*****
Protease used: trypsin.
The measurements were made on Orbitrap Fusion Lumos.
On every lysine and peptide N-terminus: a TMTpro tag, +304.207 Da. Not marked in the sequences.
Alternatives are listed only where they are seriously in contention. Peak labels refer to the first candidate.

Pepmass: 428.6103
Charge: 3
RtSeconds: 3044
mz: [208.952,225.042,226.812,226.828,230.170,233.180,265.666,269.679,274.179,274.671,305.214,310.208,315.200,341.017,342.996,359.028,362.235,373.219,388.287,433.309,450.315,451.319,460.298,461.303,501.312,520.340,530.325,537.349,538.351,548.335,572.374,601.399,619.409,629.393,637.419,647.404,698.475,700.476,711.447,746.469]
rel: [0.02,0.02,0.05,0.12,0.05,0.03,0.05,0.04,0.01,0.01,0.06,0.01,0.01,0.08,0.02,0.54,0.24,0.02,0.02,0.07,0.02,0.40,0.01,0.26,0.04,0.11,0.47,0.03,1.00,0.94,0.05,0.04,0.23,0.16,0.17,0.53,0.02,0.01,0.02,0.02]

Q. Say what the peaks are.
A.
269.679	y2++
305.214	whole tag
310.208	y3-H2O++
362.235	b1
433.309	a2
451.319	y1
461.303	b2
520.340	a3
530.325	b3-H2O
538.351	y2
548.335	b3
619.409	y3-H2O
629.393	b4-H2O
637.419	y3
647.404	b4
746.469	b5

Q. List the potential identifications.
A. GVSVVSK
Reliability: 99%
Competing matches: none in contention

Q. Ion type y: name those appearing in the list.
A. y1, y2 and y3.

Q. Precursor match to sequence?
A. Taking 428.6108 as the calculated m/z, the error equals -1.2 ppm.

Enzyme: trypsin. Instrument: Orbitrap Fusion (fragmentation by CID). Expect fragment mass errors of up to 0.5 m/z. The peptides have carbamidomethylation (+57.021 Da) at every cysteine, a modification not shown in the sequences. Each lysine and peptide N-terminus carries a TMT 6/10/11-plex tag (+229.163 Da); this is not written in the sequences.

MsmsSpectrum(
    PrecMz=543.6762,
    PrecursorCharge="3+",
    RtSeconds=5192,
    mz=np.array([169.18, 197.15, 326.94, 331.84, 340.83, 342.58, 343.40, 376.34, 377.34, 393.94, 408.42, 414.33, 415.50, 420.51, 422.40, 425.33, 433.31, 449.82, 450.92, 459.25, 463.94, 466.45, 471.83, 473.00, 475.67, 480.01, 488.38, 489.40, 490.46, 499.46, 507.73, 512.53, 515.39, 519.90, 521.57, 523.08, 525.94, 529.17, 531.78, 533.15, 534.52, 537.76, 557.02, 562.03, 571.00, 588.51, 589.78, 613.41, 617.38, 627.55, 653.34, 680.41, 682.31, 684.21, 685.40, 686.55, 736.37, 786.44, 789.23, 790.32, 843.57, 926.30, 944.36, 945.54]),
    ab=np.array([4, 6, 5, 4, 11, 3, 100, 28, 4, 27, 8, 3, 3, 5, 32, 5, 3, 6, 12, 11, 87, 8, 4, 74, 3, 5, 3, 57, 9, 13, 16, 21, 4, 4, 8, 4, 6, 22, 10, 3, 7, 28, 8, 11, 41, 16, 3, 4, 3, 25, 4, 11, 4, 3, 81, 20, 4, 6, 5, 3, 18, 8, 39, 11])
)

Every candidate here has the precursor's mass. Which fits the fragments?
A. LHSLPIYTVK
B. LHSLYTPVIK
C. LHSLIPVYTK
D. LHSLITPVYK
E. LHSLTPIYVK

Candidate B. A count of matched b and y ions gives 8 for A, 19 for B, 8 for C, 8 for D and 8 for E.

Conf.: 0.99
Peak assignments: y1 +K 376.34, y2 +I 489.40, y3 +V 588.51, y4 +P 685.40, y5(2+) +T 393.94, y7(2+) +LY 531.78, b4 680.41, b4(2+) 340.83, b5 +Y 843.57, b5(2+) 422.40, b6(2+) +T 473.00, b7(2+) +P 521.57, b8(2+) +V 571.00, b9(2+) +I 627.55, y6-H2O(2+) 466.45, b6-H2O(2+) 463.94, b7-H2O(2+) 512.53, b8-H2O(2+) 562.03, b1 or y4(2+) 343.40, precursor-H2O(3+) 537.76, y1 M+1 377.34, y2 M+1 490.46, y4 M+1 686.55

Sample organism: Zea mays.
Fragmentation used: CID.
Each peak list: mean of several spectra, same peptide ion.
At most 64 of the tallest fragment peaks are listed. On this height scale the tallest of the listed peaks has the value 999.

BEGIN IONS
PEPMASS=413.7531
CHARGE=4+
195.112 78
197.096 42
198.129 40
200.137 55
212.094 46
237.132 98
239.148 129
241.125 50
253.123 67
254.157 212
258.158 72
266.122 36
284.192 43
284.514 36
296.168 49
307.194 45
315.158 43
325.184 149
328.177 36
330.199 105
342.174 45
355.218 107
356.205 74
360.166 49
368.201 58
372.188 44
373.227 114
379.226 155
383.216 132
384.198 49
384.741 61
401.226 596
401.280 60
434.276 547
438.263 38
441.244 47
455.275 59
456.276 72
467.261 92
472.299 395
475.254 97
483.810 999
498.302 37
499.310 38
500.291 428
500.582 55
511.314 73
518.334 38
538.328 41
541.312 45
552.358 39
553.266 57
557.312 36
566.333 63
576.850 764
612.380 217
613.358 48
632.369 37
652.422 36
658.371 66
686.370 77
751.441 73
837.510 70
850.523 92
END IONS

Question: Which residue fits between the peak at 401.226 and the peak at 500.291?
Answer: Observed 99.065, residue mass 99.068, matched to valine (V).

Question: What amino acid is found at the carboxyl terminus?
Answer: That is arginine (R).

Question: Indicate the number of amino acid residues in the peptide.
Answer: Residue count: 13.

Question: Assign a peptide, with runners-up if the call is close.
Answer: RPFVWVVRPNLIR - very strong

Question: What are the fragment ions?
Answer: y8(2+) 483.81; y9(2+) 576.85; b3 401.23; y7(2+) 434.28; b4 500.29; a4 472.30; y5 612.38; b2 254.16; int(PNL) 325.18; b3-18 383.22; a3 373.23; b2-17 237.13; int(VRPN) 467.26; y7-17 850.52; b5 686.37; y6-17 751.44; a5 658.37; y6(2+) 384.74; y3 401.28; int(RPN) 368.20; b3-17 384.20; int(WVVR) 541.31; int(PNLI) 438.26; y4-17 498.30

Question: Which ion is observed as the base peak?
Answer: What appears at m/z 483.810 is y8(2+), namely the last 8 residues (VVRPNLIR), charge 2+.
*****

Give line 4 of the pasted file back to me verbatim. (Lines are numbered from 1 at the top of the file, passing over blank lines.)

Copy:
Alternatives are listed only where they are seriously in contention. Peak labels refer to the first candidate.